Reviews and Endorsements

‘Creatively bringing together the Founding Fathers and the father of psychoanalysis, Jill Gentile begins with the foundational ideas of free speech in democracy and free association on the couch, opening up a fascinating unexplored space that illuminates the magic of language and the paradoxes, limits, and complexities at the heart of desire. This is an erudite, bravura performance that makes good on a long deferred hope that psychoanalysis can bring deeper understanding to our political confusions.’
-- George Makari, MD, author of Soul Machine: The Invention of the Modern Mind and Revolution in Mind: The Creation of Psychoanalysis

‘Jill Gentile has written a passionate love letter to psychoanalysis and democracy, to free association and free speech. Reaching beyond the phallocentrism of earlier psychoanalytic thought, Gentile reconfigures feminine "lack" as a generative space of potentiality. Gentile revolutionizes Freudian theory while deftly paying homage to what was revolutionary about it in the first place. The effect of her stunningly erudite and original interpretation is akin to what Alain Badiou calls a "truth-event": it shatters conventional mythologies regarding femininity and its (lack of) social status, and reveals a whole new universe of (feminine) possibility.’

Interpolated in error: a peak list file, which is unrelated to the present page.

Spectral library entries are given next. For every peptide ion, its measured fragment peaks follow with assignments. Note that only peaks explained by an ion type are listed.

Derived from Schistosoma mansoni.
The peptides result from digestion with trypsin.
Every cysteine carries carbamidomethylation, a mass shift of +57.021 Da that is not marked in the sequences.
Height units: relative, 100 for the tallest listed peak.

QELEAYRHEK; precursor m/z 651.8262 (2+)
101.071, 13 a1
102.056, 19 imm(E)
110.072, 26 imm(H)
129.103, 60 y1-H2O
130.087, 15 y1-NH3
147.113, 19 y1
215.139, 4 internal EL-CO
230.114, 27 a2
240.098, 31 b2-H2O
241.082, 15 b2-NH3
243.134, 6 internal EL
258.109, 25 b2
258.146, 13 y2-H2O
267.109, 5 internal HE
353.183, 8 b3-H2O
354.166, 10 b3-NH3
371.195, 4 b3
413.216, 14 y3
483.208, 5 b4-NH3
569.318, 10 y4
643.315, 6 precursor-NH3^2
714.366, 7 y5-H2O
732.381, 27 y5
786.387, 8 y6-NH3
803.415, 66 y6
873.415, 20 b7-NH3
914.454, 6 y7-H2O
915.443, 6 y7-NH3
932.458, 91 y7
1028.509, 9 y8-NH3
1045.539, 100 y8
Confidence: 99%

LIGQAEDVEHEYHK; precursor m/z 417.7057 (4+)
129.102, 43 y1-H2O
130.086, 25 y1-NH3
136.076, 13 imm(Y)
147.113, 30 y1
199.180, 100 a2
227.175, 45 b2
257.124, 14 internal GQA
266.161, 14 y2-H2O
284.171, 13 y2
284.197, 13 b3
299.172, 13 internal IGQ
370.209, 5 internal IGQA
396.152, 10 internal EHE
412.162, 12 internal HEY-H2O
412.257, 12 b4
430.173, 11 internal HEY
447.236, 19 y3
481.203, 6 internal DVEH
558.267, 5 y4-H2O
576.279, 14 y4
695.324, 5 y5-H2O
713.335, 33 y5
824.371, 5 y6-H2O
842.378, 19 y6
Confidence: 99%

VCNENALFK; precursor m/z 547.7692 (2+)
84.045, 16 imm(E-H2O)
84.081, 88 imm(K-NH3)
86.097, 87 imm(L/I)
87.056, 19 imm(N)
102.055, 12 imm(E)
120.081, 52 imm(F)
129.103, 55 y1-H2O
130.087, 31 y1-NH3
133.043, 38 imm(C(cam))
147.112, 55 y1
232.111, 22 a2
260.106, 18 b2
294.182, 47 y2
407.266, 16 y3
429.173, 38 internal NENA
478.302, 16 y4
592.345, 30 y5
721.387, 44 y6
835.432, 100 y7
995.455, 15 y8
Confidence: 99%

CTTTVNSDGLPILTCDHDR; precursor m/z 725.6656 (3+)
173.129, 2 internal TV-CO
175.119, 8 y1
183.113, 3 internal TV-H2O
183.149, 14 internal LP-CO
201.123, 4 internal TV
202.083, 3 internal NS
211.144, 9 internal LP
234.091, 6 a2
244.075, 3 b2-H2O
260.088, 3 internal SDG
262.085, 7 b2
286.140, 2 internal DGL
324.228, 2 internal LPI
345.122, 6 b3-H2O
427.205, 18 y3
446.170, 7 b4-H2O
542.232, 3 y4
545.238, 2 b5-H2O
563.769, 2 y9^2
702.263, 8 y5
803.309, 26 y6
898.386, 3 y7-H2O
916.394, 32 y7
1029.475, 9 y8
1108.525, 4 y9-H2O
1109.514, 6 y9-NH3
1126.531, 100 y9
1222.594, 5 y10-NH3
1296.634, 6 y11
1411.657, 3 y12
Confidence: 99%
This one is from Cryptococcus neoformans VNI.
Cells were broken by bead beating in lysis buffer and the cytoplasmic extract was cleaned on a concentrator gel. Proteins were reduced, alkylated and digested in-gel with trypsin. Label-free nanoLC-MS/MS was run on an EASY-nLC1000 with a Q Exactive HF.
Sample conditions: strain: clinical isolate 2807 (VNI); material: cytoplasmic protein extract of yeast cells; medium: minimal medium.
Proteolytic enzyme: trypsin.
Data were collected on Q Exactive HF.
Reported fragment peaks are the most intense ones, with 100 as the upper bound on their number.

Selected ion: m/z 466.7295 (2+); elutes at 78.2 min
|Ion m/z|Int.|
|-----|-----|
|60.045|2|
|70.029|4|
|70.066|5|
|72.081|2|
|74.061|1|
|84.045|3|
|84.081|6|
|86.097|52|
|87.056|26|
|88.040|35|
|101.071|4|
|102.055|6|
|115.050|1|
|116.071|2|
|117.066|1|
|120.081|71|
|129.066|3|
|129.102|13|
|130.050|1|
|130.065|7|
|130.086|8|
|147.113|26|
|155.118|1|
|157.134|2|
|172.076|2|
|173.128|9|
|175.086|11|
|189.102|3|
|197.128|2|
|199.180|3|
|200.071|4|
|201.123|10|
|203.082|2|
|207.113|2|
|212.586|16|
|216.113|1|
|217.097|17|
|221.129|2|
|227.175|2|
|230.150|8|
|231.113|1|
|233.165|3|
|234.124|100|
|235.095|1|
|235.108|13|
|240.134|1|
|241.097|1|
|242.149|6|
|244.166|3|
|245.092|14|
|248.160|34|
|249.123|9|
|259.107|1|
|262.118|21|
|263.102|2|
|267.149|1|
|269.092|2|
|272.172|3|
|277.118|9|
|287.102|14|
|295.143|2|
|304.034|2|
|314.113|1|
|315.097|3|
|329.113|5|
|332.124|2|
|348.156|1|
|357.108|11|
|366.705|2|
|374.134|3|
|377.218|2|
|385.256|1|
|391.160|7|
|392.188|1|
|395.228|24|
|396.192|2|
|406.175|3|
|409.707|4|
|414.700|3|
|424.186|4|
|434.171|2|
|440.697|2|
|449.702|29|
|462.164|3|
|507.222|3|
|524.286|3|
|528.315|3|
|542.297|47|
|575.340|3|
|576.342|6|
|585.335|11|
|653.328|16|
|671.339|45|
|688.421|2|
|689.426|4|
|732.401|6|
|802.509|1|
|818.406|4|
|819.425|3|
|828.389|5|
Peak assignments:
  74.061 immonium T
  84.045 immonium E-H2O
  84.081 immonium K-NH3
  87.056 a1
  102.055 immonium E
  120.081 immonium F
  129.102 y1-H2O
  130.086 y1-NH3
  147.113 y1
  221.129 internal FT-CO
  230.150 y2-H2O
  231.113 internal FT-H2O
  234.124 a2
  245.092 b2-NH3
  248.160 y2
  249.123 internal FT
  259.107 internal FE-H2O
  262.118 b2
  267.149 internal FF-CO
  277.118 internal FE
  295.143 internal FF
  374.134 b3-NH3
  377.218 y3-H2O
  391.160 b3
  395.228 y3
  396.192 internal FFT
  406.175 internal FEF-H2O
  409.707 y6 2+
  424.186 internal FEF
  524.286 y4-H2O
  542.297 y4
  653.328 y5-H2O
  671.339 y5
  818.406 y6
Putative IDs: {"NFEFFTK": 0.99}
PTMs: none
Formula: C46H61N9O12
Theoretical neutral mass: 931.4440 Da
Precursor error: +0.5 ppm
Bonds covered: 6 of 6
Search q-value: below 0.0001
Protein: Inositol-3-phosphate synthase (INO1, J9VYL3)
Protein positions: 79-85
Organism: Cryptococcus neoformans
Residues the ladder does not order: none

-- Mari Ruti, PhD, Professor of Critical Theory, University of Toronto, and author of Between Levinas and Lacan: Self, Other, Ethics

‘The repudiation of femininity can be nothing else than a biological fact, a part of the great riddle of sex. So stated Freud. Jill Gentile takes this assumption as an invitation to go beyond, in this rich and expansive exploration of the possibility of naming the feminine. Ranging across semiotics, political theory, and the panoply of contemporary psychoanalysis, Gentile renews both clinical theory and democratic philosophy. Playful and incisive, this work opens new spaces for contemplation.’
-- David Lichtenstein, PhD, editor of DIVISION/Review

‘Feminine Law is amazing in its erudition and in the ways it uses a seemingly simple analogy between freedom of speech and free association to explore vast areas of political life. The further analogy between analyst and government is just as illuminating. Gentile gestures towards a particular theory of democracy - call it emancipatory democracy - that restates psychoanalysis’s core mission but in the public sphere. Its project would firstly liberate oppressed or ignored or invisible people. But it would also emancipate the “people” themselves as a collective actor with an interior life.’
-- John Ferejohn, PhD, Samuel Tilden Professor at New York University Law School